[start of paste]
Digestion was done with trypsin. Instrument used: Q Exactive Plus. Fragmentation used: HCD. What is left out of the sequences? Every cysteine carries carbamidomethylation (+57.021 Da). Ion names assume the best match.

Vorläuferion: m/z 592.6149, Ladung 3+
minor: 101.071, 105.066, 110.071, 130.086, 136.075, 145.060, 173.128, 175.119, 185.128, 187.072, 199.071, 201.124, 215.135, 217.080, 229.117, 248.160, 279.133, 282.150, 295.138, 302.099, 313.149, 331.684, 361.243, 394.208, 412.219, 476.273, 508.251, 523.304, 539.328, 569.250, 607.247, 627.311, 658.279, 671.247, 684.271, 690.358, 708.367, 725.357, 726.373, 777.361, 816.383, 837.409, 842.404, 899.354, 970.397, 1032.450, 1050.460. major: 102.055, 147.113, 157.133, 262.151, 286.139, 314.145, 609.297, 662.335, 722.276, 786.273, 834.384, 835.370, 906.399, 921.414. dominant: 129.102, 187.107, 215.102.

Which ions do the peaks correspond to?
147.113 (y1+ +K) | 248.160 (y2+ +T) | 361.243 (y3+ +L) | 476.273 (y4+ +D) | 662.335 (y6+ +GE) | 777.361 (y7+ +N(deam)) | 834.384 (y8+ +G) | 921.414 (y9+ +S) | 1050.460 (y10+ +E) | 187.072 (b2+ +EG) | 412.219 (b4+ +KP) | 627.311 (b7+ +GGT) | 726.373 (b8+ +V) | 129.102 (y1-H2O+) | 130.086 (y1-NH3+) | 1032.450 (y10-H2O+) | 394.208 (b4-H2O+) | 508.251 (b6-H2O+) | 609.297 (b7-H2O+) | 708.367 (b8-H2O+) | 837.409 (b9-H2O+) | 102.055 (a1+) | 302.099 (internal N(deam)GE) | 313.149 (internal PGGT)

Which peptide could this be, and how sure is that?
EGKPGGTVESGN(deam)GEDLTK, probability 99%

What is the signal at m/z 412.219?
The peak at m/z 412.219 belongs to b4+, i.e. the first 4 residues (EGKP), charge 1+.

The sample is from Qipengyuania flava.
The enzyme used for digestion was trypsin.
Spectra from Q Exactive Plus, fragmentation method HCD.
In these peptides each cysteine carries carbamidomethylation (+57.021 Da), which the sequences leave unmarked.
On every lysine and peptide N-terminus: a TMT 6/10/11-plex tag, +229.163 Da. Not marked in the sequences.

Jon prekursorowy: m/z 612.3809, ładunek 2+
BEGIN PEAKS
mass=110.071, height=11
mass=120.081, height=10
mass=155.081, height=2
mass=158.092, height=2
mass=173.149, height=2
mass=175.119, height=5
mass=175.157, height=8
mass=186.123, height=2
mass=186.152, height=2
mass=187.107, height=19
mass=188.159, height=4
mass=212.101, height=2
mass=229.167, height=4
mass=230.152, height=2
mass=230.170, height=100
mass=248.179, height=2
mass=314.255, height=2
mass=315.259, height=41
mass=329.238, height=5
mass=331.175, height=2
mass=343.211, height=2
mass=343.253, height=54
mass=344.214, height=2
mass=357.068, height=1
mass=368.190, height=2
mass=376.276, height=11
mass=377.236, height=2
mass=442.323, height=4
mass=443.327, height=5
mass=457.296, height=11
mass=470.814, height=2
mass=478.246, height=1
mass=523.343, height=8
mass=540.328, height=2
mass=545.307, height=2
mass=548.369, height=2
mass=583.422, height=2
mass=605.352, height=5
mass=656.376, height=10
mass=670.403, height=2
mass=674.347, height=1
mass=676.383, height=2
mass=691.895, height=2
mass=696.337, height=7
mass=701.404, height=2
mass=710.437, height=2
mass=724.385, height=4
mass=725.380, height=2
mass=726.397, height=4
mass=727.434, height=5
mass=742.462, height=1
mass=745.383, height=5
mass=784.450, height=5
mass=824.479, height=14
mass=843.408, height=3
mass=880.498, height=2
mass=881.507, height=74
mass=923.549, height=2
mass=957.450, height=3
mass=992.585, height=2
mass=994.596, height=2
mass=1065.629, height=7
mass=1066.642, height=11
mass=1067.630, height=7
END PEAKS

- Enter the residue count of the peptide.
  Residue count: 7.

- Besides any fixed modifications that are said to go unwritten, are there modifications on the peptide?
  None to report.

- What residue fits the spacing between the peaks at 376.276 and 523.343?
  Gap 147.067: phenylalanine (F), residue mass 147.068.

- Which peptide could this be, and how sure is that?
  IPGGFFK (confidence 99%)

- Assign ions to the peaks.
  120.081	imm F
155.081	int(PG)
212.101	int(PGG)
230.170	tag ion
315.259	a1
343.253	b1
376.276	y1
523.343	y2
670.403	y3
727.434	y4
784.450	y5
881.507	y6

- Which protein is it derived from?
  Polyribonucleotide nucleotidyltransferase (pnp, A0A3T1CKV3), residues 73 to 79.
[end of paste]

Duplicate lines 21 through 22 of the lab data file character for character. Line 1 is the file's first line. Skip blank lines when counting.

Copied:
mass=173.149, height=2
mass=175.119, height=5